By Kelly Hargett
The Davis Hotel sat on Main Street in downtown Kernersville. It is frustrating that no really good pictures of the Davis Hotel exist today. One picture gives us a glimpse of the porch from the street. A Sanborn Map from 1915 gives us a great idea of what the home looked like, but we must use our imagination to fill in the details. For those of you who may not know, the Sanborn Map Company created detailed maps of cities and towns in the 19th and 20th centuries, and were used by insurance companies to assess the liability of an area.
From newspaper articles, we know that the hotel was a 12-room house that sat within sight of the train depot. The building boasted a large porch that wrapped around the house to one side. By 1909, newspapers boasted about Kernersville’s ability to take good care of tourists and commercial salesmen since they now had three well equipped hotels in town. The Davis Hotel seemed to be the most “cozy” of the three, as articles of the day referred to “quantities of beautiful magnolias used as decoration, while in the parlor the same fragrant blossoms were placed on mantel, piano and table.” Renowned German artist, Caesar Milch, of New York City, who painted the frescoes in the home of Jule Körner, known as Körner’s Folly, spent the holidays of 1912 at the Davis Hotel.
The Davis Hotel was known as a fine, family-friendly establishment. Many people came and went from the hotel, on both short and long-term stays. Even some of Kernersville’s long-term residents lived in the hotel for various reasons throughout their lives. Carrie Pinnix Stone, her husband Moses, and daughter Mary were listed as residents of the hotel during the 1910 census. This was probably due to the fact that by 1910, Moses was suffering from tuberculosis and he and Carrie were splitting their time between Kernersville and a sanatorium in Asheville, in the hopes of improving his health.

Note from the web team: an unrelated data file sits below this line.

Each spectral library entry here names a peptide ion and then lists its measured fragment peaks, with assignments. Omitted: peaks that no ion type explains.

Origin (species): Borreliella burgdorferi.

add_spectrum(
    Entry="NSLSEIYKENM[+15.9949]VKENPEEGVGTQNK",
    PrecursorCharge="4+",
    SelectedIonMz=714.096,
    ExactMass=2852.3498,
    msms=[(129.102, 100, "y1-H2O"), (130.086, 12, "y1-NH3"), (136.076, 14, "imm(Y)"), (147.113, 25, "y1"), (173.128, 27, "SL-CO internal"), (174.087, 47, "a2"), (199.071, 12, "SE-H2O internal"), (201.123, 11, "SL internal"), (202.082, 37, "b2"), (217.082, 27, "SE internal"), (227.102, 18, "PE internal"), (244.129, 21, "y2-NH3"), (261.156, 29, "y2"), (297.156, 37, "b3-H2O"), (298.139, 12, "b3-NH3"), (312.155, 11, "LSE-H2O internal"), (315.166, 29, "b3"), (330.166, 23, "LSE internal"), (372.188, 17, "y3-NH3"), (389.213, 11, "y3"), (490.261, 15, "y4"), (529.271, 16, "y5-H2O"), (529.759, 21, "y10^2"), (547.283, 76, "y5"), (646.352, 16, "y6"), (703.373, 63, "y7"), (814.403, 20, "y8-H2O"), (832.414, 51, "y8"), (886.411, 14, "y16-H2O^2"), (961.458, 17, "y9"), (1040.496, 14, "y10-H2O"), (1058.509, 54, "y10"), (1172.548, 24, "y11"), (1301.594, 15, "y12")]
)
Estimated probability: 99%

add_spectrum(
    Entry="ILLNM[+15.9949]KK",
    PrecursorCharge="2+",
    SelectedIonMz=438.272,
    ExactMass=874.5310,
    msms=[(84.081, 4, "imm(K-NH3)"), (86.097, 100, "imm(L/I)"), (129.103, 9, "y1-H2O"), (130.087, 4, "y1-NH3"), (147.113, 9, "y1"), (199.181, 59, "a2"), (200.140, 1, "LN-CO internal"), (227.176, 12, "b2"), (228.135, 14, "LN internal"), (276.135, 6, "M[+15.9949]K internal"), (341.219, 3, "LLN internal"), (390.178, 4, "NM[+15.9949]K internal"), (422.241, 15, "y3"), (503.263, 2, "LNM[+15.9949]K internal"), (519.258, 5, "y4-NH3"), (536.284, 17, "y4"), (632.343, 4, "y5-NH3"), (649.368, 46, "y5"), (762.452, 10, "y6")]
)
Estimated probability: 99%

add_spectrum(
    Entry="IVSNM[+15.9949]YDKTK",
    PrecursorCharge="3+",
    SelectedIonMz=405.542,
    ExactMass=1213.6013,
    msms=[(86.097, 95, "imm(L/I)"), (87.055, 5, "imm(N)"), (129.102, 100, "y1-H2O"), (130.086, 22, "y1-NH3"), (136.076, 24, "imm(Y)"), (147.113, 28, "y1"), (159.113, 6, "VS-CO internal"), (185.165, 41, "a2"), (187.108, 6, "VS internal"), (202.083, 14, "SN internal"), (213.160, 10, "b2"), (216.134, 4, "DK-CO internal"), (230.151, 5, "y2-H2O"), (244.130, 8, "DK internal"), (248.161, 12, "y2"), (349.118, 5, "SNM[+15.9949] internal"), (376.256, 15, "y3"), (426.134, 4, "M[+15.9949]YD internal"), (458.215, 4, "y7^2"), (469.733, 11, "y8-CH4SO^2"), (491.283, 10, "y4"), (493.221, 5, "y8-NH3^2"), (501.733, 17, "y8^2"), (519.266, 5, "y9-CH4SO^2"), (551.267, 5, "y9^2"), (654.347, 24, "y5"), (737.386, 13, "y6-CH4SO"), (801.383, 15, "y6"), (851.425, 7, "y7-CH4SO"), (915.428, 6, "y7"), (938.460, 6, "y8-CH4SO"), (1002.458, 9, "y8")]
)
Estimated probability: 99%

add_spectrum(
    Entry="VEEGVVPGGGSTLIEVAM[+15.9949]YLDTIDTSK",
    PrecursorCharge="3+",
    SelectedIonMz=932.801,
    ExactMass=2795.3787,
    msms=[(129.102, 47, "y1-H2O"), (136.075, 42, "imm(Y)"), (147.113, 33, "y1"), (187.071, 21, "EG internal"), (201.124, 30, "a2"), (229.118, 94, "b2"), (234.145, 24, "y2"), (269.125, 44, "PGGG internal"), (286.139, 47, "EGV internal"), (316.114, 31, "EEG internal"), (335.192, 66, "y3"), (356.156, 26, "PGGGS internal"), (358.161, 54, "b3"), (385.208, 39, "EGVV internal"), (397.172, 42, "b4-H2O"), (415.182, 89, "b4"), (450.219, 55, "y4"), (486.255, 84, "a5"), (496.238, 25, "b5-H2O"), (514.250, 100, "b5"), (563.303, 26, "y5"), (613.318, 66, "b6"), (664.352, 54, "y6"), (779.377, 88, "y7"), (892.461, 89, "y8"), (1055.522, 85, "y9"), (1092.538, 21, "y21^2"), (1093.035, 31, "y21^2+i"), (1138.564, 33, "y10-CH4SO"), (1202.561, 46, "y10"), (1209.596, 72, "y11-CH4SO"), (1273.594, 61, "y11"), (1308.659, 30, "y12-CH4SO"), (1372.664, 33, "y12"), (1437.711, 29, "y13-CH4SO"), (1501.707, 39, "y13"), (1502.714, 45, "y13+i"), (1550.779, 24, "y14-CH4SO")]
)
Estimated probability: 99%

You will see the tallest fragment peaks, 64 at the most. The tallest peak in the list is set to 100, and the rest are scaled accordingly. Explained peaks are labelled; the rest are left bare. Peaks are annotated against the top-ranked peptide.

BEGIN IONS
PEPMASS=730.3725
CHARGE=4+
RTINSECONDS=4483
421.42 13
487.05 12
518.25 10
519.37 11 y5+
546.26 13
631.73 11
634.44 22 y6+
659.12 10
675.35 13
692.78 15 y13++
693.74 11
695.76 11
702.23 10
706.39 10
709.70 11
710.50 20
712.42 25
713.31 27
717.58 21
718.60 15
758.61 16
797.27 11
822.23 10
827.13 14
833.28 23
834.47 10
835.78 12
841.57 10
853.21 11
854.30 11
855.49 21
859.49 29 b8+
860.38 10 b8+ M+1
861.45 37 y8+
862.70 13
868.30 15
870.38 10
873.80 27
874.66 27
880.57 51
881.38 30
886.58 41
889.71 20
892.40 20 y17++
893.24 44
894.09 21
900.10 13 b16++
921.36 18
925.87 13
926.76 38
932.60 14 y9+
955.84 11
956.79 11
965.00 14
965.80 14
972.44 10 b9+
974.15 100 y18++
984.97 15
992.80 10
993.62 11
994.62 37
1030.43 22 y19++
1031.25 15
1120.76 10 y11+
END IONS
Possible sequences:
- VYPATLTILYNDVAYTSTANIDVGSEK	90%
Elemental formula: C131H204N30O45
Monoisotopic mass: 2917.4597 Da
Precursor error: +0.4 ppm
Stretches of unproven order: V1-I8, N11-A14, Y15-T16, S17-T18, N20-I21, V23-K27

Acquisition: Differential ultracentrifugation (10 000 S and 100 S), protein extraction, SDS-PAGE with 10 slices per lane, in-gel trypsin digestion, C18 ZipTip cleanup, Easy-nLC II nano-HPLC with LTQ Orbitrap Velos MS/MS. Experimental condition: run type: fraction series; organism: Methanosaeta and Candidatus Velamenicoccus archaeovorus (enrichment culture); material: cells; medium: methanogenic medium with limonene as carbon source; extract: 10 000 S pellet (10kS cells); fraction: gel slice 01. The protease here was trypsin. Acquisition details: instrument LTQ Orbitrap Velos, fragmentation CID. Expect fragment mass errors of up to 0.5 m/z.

The beautiful home had become a place of comfort for many in Kernersville. So, it was a shock on that February morning in 1919 that the Davis Hotel was reduced to ash. The fire, it was believed, started near the roof of the building, from the kitchen chimney. Cinders and soot fell onto the shingles causing the roof to catch fire. There was no shortage of help as people from all over town appeared quickly, ready to offer any assistance they could. But it was quickly apparent that the home was not to be saved. Citizens, as well as the Boy Scouts of Kernersville, worked tirelessly to keep the fire from spreading to nearby properties. In later accounts the Boy Scouts would be praised for their tireless and energetic efforts to keep the blaze from engulfing more properties in town.
The property that the Davis Hotel sat on was eventually divided up among the Davis children. In 1950, the current building was completed. Originally, the building served as the home of the Kernersville Furniture Store, which operated out of the building for many years. Like so many buildings in Kernersville, the interior has undergone many renovations to accommodate new businesses. Today, a Kernersville Brewing Company has retrofitted the space to make it more modern and to fit their needs. Upstairs, Breathe Cocktail Lounge operates on the second floor. And next door, they share a wall with the Eclectic Gift Shop next door. All three businesses are on the same lot that the Davis Hotel once occupied.
*Excerpt from Haunted Kernersville
If you are interested in learning more Kernersville History and the haunted stories of the past or to purchase your copy of Haunted Kernersville, please visit KernersvilleMuseum.org/ShopMuseum. The Museum is open Tuesday through Friday 10:00 am to 4:00 pm and Saturday 10:00 am – 2:00 pm. If you have questions or would like to learn more about The Kernersville Museum call 336-497-4869.